7. Competence in Supervision and Consultation: Successful candidates demonstrate awareness of the activities involved in and the complexities of the supervisory relationship. They also understand the parameters for consultation and the limitations of their training and competence.

The examination itself is based on a professional statement and a practice sample consisting of a video recording of both an assessment session and an intervention session, both submitted by the candidate. The professional statement describes training, experience, current work, and identity as a psychologist. This statement provides candidates with the opportunity to communicate about themselves as a clinical child and adolescent psychologist, and it serves as a basis for discussion in the opening portion of the oral examination. Candidates describe in detail the theoretical orientation that guides their professional work and should reflect actions congruent with this orientation throughout the examination process. The professional statement includes a description of the full scope of the candidate’s primary employment and professional activities. It is important that the statement include a thorough description of an ethical quandary that the candidate has faced professionally.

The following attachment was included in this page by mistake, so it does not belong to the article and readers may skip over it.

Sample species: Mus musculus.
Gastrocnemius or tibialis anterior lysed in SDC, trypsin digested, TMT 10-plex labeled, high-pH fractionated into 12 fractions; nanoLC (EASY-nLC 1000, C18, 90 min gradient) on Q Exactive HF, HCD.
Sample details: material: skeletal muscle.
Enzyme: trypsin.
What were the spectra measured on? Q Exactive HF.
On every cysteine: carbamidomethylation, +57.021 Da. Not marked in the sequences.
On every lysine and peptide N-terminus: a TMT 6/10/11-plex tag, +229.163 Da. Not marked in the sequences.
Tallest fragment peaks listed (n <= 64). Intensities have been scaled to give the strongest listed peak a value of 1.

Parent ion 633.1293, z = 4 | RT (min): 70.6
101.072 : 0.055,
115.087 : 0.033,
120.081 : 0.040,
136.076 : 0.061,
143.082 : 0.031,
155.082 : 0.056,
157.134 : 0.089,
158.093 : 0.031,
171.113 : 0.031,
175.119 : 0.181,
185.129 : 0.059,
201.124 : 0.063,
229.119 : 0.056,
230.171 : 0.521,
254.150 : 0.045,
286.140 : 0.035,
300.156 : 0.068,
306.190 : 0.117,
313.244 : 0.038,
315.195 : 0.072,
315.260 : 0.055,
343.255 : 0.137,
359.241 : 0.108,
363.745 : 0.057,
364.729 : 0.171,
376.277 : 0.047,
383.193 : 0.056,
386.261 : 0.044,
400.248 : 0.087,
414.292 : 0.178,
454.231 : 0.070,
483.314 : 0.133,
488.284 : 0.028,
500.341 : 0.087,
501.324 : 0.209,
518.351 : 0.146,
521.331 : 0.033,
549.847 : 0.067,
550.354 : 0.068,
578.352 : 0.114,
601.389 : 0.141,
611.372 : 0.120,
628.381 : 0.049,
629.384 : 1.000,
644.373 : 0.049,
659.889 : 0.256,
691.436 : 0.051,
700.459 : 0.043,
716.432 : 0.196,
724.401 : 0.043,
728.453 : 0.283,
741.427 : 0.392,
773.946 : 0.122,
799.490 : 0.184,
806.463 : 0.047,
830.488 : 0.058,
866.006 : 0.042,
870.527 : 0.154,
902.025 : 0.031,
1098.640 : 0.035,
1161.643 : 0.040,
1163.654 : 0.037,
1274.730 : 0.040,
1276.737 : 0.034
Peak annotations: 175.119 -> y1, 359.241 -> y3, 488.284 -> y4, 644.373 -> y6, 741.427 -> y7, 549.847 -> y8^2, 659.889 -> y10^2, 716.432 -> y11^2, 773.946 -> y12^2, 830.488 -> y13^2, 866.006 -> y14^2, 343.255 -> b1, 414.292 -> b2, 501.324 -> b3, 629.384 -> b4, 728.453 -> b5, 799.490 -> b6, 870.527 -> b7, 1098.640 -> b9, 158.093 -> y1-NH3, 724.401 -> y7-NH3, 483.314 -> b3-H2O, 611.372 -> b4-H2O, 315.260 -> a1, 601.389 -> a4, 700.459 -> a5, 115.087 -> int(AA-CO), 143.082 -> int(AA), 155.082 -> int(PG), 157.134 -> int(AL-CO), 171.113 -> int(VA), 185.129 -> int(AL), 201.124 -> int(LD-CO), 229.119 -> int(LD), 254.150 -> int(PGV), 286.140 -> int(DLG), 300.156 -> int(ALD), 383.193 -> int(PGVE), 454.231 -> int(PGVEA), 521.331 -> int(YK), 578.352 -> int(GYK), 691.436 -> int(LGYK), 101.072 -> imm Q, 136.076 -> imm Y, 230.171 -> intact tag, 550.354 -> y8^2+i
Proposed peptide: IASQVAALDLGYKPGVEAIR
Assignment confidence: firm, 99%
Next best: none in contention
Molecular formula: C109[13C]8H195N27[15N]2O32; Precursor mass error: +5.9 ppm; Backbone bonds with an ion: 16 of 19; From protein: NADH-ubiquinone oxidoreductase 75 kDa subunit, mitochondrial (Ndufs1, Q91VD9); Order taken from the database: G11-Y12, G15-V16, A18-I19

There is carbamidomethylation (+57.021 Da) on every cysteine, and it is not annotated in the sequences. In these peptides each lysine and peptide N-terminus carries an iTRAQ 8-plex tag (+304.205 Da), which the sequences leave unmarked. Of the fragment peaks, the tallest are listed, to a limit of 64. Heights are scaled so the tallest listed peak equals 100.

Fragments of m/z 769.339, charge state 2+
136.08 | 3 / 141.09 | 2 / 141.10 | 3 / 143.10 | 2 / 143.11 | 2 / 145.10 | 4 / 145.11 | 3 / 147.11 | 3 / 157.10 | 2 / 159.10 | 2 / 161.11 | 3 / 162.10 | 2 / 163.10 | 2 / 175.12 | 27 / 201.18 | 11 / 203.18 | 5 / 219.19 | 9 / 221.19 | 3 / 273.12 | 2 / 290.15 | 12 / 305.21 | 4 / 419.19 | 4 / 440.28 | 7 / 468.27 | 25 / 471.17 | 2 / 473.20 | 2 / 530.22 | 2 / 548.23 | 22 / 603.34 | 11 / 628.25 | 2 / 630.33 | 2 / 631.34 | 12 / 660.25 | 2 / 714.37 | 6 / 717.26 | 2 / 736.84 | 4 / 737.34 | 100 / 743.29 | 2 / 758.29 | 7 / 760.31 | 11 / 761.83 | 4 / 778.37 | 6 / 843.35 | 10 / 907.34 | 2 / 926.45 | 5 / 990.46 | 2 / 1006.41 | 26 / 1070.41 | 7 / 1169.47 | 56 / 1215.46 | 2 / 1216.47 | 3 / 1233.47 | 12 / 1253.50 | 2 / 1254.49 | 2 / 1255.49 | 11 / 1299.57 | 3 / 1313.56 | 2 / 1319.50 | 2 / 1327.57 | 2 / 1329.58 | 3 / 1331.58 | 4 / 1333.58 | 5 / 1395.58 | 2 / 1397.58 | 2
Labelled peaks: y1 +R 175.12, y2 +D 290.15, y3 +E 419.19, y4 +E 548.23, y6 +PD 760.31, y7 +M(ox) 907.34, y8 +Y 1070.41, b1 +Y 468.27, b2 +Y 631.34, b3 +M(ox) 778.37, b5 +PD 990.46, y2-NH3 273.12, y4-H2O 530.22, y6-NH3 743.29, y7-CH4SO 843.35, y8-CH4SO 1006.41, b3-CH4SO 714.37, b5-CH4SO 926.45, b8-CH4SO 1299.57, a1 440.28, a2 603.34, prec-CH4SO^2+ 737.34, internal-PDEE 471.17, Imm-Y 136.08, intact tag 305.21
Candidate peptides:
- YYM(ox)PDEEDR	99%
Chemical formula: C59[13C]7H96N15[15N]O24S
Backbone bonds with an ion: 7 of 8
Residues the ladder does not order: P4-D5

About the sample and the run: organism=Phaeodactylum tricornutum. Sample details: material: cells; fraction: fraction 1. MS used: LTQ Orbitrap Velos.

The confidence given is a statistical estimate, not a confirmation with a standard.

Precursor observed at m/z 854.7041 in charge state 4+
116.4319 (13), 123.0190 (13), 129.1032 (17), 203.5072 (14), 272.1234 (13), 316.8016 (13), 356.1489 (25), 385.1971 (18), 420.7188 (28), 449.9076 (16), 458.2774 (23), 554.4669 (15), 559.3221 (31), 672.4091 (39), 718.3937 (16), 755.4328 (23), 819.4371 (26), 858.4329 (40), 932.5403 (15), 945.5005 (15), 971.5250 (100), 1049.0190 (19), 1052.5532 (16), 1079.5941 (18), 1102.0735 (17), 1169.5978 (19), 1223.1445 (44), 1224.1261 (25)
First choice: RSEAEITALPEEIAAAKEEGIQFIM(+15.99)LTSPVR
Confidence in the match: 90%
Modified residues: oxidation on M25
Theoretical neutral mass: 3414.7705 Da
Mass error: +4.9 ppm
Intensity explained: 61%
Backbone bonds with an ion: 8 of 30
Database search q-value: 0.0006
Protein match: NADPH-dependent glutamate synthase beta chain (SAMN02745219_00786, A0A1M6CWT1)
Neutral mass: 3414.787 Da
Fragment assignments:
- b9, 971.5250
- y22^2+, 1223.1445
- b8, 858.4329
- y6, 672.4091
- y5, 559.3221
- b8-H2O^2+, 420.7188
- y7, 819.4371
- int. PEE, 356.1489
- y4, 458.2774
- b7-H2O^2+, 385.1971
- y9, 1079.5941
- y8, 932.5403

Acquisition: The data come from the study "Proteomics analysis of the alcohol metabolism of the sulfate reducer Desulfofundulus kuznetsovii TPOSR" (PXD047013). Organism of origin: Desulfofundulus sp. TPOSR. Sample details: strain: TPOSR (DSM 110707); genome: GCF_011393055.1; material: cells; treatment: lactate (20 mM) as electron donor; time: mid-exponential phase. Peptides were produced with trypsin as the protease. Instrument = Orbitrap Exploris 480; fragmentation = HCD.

The practice sample includes an intervention video and an assessment video. Each video segment, approximately 50 minutes in length, must be accompanied by supporting file/case material. One segment should depict an unrehearsed psychological assessment while the other segment depicts an unrehearsed intervention; the video segments should be drawn from typical clinical practice within approximately six months prior to the submission. If the assessment segment includes test administration, the recording must be of the first hour of the assessment session since that is the portion during which rapport building and any interviewing takes place. Recordings solely depicting a test administration are not satisfactory. Both video segments must include copies of all source documents and contextual statements containing: